Chad Fred Bailey gives an update on the Jonesborough Genealogical Society's Early Settler's Project - Early Settlers of Washington County, Tennessee (PRE) 1768-1777. Tony Duncan/Johnson City Press
The first installment of a book documenting the earliest settlers in East Tennessee is at the printers, and a deadline for the second installment is fast approaching.
The Jonesborough Genealogical Society began the Early Settlers Project about 15 years ago, researcher and board First Vice President Chad Bailey said. But the work began in earnest last year.
The plan is to publish three books documenting three distinct periods — 1768-1777, 1778-1787 and 1788-1799 — in the county’s history. So far, 34 pages of articles have gone to The Brand Bureau Group for layout and design. Once the entire book is complete with articles on approximately 524 male settlers and their families, it will go to Overmountain Press for printing.
“We’re trying to do it in 10 percent chunks to break it down where we can handle it,” Bailey said. “It’s just such a big project and there’s so many settlers. ... It takes a lot of time to find all the information.”
Bailey said researchers meet the fourth Saturday of each month to work on the book.
“Our problem is we don’t have enough information to write an article on some of them,” especially since official record keeping in Washington County didn’t start until 1778, Bailey said. That’s why the society wants the public’s help on the project.
“We also don’t have enough people doing the research. It’s working us to death,” Bailey said.
At the rate researchers are working, it is likely to be early 2015 before the first of the three books is published.
Illustrations and the book cover were drawn by a new society member, Vivian Mietron, Bailey said. In addition to Mietron and Bailey, the research team consists of Jan Teinert, Joani Range-Douglas and Elaine Cantrell.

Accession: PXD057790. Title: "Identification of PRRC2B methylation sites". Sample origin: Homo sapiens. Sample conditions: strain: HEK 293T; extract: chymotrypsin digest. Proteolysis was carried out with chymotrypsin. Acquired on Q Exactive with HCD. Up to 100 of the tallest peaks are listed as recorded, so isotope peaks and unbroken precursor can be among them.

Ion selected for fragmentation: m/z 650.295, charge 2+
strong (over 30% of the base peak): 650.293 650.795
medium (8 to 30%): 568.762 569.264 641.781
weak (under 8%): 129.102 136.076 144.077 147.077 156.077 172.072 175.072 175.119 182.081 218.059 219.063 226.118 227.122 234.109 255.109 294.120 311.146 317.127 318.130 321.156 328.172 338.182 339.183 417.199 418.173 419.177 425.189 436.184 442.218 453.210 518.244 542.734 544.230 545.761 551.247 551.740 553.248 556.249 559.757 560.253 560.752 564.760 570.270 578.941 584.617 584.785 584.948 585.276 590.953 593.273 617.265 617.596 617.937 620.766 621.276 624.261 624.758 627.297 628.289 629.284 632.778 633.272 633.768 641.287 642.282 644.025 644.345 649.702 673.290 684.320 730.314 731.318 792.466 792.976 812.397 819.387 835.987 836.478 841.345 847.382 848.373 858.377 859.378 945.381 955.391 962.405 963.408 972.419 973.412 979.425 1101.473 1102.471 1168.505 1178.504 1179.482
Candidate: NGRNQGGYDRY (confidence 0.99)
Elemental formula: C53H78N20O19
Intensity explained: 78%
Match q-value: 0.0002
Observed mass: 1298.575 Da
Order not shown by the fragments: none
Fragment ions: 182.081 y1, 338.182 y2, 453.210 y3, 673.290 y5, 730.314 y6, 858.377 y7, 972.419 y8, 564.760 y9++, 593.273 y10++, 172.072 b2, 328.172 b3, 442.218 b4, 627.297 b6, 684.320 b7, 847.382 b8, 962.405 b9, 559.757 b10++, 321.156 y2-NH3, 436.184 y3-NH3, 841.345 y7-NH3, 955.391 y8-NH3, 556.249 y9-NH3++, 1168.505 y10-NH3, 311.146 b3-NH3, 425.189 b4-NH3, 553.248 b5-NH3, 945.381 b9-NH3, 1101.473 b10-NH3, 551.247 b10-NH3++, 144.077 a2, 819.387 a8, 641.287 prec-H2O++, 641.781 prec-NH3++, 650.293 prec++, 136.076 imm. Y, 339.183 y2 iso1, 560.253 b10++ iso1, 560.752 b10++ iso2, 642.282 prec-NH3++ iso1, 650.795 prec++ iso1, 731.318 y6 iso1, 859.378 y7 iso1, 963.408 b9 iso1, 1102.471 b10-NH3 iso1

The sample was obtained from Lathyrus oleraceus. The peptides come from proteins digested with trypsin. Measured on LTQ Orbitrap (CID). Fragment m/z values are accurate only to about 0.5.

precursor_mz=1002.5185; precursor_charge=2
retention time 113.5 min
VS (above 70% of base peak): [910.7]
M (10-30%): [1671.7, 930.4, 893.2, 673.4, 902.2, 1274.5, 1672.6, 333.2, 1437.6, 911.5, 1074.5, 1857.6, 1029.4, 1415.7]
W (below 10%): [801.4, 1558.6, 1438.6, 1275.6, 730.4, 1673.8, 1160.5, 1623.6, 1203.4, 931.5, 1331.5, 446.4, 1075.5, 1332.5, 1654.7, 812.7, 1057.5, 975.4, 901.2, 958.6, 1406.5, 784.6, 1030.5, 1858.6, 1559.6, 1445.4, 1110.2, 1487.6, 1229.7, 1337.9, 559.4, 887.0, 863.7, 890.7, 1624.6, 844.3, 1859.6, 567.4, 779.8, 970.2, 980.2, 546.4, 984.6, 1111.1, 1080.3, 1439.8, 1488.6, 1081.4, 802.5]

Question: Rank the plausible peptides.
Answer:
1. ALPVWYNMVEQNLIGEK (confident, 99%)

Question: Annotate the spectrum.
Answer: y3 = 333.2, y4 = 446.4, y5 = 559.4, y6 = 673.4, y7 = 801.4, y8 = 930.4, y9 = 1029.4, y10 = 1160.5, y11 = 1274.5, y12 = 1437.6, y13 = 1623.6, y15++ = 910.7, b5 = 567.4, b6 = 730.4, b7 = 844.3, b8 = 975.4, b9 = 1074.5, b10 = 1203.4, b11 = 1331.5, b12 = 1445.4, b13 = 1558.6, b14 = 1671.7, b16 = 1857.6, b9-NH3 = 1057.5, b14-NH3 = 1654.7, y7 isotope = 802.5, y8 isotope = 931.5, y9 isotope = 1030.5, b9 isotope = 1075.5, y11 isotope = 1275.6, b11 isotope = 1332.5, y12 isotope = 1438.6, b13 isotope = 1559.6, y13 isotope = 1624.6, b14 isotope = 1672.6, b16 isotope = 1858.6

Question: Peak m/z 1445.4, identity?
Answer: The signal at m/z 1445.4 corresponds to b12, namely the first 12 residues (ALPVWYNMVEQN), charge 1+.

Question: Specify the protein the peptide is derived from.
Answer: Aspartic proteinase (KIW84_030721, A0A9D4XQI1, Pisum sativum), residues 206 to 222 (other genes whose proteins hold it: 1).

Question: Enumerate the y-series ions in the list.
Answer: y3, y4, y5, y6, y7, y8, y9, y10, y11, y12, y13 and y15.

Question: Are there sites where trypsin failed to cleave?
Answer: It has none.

The next deadline for articles is Jan. 31. For more information about the project, visit the genealogical website jgstn.wordpress.com or attend one of the research sessions on the fourth Saturday of each month.
Another part of the overall project is the Early Settlers Certificate, Bailey said. Certificates are being issued to anyone who has documented proof their ancestors settled in Washington County prior to 1840. During those early years, Washington County was much larger than it’s known today.
The area was established in 1777, but was part of North Carolina at the time. Initially it was called the Washington District, but as more settlers arrived and politics changed, the size and name of the district did also, the JGN website said. It wasn’t until 1796 that the area became part of a new state called Tennessee.
For more information about certificate eligibility, go to http://bit.ly/JBTBai to see the complete application.
The next Genealogy Day is Jan. 25 from 9:30 a.m.-noon at the Washington County-Jonesborough Library, 200 Sabin Drive, Jonesborough.